Director/choreographer: Debbie Cort
Musical directors: Bill and Betsy Peterson
Lead actors: Daniel Cort (Harold Hill); Megan Lamont (Marian Paroo); Roscoe Sandlin (Mayor Shinn); Barbara Clark (Eulalie Mackecknie Shinn); Tim Moore (Marcellus Washburn); and Michael Weaver (Charlie Cowell)
The plot: In July 1912, fast-talking traveling salesman "Professor" Harold Hill comes to River City, Iowa, a town hesitant of letting strangers in. Harold calls himself a music professor and convinces the town that there is "trouble," and they need to organize a boy's band. Families begin to buy in to Hill's sales tactics, but Marian Paroo, the local librarian and part-time piano teacher is not so easily convinced. This classic musical includes such memorable songs as "Ya Got Trouble," "Seventy-Six Trombones," "The Sadder-But-Wiser Girl," "Lida Rose," "Marian the Librarian," "Pick-a-Little," and "Till There Was You."
The story behind the show: The May River Theatre first presented "The Music Man" in 2004 and wanted to bring it back in honor of Jodie Dupuis, the theater's co-founder who died on Jan. 21. The stage at the Ulmer Auditorium in Bluffton's Town Hall was named the "Jodie Dupuis Stage, Bluffton's First Lady of Theatre," and recently dedicated to her vision, drive and talent.
Director's take: "Who doesn't love 'The Music Man'?," says Debbie Cort. "This is a slice of Americana that offers something for everyone. As always, it's a collaboration of so many to bring this production to the Jodie Dupuis Stage. I am honored to work with almost 40 local actors of all ages and a production team that includes musical directors Bill and Betsy Peterson, costumer Kelly Hart and technical director Scott Grooms. Oh, and I have to give a 'shout out' to our quartet, Vintage Four, one word: amazing."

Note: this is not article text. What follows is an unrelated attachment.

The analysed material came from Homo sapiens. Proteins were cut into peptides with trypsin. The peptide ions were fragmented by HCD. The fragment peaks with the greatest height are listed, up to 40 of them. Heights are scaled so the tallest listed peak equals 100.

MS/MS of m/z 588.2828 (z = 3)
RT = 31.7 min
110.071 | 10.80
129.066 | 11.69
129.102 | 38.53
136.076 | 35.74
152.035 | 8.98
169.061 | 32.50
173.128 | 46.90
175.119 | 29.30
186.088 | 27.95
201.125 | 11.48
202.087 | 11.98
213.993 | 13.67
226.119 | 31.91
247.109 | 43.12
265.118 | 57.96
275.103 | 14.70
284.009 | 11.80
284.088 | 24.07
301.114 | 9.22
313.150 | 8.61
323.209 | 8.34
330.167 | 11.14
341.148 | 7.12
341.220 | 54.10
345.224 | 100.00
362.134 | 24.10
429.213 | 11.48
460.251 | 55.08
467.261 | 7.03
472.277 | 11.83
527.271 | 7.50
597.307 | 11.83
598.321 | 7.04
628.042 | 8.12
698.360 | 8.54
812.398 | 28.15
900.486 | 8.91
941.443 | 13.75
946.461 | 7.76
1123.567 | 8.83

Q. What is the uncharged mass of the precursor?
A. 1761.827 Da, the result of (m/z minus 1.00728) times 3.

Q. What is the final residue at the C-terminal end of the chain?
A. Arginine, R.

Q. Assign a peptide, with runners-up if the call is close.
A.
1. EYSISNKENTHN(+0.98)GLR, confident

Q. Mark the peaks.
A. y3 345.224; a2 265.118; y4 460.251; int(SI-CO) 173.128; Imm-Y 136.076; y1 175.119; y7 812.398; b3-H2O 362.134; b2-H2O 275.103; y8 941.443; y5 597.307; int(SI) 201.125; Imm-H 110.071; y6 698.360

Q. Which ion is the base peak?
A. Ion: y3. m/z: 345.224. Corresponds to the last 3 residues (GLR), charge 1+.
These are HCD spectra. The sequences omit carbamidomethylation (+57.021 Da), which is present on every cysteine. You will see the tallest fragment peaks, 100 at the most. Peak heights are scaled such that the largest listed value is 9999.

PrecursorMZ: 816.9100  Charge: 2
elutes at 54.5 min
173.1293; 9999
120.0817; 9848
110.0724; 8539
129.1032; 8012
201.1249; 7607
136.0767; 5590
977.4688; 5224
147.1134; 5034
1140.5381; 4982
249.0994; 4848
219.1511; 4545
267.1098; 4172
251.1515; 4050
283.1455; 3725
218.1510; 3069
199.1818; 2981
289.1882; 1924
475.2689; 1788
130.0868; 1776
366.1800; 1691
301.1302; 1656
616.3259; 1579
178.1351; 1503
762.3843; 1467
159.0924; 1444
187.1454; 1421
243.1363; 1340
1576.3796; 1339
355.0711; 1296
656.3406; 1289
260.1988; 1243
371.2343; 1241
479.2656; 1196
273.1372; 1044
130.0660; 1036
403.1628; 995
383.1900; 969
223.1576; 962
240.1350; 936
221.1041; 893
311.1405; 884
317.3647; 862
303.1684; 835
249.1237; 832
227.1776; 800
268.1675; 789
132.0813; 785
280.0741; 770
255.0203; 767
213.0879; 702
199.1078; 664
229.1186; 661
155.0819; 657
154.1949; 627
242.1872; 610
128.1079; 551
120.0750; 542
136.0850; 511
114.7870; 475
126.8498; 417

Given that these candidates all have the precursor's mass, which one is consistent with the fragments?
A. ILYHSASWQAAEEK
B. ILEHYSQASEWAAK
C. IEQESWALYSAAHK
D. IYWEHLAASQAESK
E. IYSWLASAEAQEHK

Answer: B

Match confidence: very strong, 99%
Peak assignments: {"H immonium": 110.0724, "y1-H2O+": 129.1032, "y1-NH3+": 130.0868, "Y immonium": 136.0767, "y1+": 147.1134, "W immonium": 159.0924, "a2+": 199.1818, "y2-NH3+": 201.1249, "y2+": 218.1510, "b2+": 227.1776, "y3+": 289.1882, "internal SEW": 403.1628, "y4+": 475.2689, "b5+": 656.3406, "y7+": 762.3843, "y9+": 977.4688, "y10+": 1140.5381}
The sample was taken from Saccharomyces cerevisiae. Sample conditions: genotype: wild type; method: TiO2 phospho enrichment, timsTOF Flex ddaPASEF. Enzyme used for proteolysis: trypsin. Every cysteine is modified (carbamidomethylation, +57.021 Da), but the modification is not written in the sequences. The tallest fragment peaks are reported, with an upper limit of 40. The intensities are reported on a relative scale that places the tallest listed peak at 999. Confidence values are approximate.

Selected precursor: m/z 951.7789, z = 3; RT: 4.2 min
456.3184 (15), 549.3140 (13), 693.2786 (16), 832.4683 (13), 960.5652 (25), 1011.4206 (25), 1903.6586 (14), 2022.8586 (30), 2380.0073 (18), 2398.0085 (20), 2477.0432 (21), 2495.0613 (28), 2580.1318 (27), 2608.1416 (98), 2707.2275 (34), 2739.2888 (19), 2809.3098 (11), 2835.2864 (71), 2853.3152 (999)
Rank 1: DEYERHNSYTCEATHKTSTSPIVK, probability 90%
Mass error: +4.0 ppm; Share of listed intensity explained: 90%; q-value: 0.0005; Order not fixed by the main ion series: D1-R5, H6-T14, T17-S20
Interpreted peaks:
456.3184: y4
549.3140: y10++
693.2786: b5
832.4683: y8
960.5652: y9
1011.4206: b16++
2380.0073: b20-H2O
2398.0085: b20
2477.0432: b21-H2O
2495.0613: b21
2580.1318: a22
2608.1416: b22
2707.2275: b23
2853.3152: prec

Behind the scenes: "This is a labor of love for all involved and the rehearsals began on March 6," Debbie Cort says. "While some of our local actors have worked professionally, there are some cast members who are setting foot on the stage for the first time. It is so rewarding to see them embrace the creative process. We are 'painting a picture' for the Lowcountry to experience, telling a story through words and music. It is beautiful to watch it all come together, and there has never been a more important time to keep the theater going so the magic can continue to happen on and off the stage."